tek, thinks & la strada ☯ॐ☢ csmr@kapsi

Is insulin such a big deal?

Trying to get the bioenergetics seems to be too difficult for me. DeFronzo says insulin driven GLUT4-transport is 85% of exercise glucose uptake. At times, I am convinced the story is false. But then, its up to the mitochondria. What could go wrong!

Is it really about the GLUT4?

Howcome neurons get along by using only GLUT3 for their glucose transport, if GLUT4 is such a deal? Seems the brain can utilize some quarter of the body energy budget, wouldn't that also require some fancy receptor activation? (assuming neurons only use GLUT3, and that old story about GLUT4 as the primary glucose transport mechanism. Besides, its a known)

Some research seems to find only percentual increase in muscle power from unblocking GLUT4 receptors. In one mouse study, transgenic GLUT4 deficient mice still had efficient glucose uptake, suggesting mitochondria as the limiting factor. Also problematic to this glucose-with-insulin-GLUT4 idea is evidence of GLUT4 activation after exercise. (assumptions: mice cells are like humans)

It is clearly not just GLUT4

Yet even more problematic frontier is the fact that even in some trained athletes that have diabetes, muscles can function for hours. While its assumed total insulin deficiency will lead to DKA, is there something else going on, aside from the typical powered-by-GLUT4 -story?

Ketones and unknown signals? I suppose the ketone utilization would happen in the same mitochondria, after the same glycogen runs out, given otherwise the same scenario for glucose or ketone use. (how can you tell if its muscle glycogen, liver glycogen, or liver fat, adipose melting or perhaps something else?)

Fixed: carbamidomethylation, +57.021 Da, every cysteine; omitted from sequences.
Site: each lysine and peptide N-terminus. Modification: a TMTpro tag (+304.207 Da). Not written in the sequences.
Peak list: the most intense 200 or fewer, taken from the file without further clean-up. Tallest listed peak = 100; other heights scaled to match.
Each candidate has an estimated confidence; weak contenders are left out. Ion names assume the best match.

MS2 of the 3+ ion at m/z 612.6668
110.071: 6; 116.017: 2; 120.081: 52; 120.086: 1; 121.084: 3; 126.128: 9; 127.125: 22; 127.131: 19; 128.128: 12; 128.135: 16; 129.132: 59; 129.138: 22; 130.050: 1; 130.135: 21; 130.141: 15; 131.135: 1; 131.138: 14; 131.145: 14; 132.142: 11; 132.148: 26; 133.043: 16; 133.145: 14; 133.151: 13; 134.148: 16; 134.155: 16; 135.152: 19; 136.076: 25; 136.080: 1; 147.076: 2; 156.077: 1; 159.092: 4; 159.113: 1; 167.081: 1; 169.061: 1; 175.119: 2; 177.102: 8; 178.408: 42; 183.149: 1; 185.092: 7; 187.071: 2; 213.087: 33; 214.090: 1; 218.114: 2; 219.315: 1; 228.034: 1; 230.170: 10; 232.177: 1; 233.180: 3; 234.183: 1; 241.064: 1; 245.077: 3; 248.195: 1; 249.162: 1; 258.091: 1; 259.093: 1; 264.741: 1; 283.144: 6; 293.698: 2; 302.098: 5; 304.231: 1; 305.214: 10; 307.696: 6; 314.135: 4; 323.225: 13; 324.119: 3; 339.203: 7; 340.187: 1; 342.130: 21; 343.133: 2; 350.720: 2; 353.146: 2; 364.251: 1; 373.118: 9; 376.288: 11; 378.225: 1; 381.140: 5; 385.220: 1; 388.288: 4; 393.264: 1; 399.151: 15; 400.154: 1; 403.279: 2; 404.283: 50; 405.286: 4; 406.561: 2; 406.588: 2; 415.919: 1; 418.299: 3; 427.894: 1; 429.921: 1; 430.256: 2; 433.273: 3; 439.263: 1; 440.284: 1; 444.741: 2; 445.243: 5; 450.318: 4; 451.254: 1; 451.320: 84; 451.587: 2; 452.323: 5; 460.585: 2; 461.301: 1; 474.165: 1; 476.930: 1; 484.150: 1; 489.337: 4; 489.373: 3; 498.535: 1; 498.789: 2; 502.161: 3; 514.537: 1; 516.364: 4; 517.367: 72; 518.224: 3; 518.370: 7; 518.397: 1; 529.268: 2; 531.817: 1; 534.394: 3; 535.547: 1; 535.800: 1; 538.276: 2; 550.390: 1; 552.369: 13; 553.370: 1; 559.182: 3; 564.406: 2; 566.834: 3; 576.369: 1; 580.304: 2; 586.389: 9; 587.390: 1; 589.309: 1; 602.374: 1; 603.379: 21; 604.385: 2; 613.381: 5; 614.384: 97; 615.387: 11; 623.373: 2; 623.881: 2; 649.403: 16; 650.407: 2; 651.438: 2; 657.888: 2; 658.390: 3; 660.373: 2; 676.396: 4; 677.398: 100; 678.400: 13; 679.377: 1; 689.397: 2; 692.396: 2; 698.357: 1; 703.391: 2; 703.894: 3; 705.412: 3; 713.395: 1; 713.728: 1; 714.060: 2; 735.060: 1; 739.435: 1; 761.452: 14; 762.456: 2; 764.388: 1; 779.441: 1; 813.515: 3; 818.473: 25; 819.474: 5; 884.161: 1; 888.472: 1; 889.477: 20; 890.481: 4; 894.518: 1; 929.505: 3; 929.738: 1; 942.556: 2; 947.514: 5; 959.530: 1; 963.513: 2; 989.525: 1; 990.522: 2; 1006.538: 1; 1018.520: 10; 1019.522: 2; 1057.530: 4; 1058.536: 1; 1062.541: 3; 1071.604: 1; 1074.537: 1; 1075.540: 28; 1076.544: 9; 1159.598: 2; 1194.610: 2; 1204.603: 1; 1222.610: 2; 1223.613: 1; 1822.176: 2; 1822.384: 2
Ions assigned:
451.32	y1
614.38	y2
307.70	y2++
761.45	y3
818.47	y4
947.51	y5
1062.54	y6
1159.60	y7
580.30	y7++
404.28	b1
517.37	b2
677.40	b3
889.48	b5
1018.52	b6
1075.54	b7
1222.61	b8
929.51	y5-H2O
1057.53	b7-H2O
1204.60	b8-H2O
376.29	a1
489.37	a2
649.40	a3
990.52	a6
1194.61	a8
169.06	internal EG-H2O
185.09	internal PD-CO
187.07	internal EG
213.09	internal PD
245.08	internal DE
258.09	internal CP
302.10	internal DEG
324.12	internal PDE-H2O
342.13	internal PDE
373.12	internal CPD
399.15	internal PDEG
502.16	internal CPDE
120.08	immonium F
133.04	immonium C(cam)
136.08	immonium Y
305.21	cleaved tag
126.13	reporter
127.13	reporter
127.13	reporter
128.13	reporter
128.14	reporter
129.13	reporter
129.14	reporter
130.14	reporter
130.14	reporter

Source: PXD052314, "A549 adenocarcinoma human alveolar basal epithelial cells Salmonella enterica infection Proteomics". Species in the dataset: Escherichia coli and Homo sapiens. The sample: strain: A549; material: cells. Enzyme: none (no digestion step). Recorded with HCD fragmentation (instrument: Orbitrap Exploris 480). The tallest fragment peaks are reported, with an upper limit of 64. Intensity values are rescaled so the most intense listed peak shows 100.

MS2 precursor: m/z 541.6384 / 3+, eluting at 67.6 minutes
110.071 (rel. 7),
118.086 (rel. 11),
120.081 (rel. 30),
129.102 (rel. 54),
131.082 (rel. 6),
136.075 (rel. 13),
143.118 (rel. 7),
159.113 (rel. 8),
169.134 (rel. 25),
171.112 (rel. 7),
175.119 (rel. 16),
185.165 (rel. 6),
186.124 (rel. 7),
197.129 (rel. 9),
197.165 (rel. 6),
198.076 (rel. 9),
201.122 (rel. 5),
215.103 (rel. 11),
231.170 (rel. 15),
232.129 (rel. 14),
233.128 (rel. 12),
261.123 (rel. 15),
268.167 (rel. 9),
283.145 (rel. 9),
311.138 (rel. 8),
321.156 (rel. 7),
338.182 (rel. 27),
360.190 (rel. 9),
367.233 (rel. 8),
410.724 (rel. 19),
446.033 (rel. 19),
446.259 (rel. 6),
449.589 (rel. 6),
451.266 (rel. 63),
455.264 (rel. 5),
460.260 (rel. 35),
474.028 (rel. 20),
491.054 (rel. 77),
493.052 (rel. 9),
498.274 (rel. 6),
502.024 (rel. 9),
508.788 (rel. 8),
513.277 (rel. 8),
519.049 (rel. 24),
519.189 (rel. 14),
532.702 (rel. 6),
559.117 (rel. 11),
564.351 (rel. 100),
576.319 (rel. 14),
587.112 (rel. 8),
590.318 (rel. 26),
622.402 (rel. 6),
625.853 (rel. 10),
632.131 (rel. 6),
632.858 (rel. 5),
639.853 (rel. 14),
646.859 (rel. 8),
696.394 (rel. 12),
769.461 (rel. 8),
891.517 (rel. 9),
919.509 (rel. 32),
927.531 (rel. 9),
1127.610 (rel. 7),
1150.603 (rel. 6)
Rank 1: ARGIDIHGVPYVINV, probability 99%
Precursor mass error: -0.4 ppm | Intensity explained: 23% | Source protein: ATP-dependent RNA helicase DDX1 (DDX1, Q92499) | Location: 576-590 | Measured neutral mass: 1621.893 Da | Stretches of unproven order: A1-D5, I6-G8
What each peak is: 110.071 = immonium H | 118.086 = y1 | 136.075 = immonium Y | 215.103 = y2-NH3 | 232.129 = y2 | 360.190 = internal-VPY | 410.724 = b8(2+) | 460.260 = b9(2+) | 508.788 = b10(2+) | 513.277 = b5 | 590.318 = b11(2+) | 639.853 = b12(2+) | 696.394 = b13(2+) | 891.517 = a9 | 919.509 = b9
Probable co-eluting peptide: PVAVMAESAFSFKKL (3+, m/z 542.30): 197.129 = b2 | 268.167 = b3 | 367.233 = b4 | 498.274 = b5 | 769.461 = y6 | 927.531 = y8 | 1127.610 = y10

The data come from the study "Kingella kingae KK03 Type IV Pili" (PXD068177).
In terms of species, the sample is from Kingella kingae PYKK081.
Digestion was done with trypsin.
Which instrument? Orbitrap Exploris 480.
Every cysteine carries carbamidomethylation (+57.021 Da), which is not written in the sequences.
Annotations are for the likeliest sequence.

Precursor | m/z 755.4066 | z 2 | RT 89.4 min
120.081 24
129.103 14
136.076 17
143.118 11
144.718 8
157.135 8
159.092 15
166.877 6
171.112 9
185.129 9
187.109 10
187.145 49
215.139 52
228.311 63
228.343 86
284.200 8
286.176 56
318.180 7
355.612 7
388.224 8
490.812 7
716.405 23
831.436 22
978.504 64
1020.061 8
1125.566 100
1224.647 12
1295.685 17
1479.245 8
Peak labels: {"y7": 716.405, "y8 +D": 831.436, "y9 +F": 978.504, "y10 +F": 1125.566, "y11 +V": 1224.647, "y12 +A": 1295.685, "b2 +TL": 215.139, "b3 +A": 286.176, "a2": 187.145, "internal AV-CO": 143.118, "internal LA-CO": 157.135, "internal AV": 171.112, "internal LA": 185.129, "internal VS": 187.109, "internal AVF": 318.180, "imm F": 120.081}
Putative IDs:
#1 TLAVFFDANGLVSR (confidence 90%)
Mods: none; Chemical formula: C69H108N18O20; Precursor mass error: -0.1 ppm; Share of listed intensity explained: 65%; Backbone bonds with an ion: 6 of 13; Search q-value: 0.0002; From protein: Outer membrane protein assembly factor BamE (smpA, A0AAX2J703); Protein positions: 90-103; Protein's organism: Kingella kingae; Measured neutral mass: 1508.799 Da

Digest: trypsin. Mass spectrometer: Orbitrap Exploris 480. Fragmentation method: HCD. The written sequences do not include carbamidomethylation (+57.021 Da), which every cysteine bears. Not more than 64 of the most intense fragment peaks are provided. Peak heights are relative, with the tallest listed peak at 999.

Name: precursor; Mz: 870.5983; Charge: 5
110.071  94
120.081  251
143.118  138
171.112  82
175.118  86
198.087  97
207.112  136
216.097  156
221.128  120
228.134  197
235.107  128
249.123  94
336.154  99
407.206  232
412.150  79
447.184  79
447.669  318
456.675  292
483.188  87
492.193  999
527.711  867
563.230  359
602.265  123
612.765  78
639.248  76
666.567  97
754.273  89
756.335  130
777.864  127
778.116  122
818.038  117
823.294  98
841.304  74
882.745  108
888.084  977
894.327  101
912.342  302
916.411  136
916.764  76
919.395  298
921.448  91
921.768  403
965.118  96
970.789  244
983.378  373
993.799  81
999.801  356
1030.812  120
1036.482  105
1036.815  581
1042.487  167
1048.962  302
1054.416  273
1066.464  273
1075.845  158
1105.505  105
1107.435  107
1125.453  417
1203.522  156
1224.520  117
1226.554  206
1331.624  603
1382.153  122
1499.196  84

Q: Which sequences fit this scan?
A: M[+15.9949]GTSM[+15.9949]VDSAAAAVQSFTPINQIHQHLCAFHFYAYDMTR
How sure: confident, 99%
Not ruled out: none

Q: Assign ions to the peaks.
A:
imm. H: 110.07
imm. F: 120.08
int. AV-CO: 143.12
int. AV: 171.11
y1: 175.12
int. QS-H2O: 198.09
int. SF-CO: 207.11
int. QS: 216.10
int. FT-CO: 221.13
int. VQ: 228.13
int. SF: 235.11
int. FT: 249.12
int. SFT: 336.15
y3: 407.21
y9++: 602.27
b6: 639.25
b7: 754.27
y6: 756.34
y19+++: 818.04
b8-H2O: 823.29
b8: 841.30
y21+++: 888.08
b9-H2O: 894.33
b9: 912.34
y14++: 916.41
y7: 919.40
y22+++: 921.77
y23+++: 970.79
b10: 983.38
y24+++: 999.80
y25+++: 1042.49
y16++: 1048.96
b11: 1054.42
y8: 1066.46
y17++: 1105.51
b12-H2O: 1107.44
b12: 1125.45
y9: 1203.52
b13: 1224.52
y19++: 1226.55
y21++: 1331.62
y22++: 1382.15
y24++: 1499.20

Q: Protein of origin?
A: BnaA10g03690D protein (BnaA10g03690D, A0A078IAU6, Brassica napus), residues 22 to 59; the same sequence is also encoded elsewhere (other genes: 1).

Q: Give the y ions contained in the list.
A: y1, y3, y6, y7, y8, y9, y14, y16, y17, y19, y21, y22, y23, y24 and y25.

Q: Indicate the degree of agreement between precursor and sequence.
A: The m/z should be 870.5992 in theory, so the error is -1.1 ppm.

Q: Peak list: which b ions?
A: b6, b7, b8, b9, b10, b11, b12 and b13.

Perhaps more pragmatic evidence could be found by measuring one's blood sugar regularly. Do your muscles power output differ with the blood sugar level? The simple and pragmatic once again is lost, to medical research.

It's really just glycogen burning, isn't it?

Perhaps, its just the post-exercise GLUT-activation product (glycogen). So, most of it isn't blood glucose during exercise, in any case. What a silly framing, as if people would run and eat at the same time! Evans 2019 finds nine GLUTs in human muscle, GLUT1 as basal.

Glut-transporter model in exercise from Evans 2019Model of exercise training effect on skeletal muscle GLUT. Image copyright 2019 P.L. Evans, S.L. McMillin, L.A. Weyrauch, C.A. Witczak with Creative Commons Attribution (CC BY) license.

Further, what about GLUT1 to GLUT3, that do not require insulin signals? No, muscles do not need insulin to transport glucose! Base of the transport seems to be passive, only to be boosted by exercise.

Primary effect of insulin and hyperglycemia is fat

How about go interview couple of dozen diabetics first, as a myth busting activity. Just for broader context, ask first where diabetics get amylin?

Then ask, what effect do they get in the injection site of insulin? They do this many times a day, every day, as external insulin is used as primary therapy for Type 1 diabetics. That's a group of several percent of the glopulation, should be easy enough to ask.

Fat in adipose cells

Again another systemic fail happened here: the meganarrative is to ignore the fact that in vivo, insulin signals fat storage in adipose cells. Problematic in the healthy as well, as this causes refined carbs to be stored as fat - because hormones.

Instead the Soda and Donut Companies of the World bought the fake story that calorieisacalorie, and that fat makes you fat. To top it off, the literate MD's repeat confused ideas about muscle glucose uptake - but there's no exercise!

Industries subvert knowledge

Reality is, no way to avoid the ills of contemporary post-industrialized, mediated society. The food and pharma industries have massive influence. Manipulated research, marketed as ground truth: fake diets and medicalization, as never before.

Fat-tissue gains are way more insulin-boosted, than momentary muscle glucose transport in absence of exercise. As if the large amounts of glucose from refined carbs wasn't harmful as such. But the nutrition and medical communities ignored this, or simply could not comprehend the fact. Result: global diabetes epidemic.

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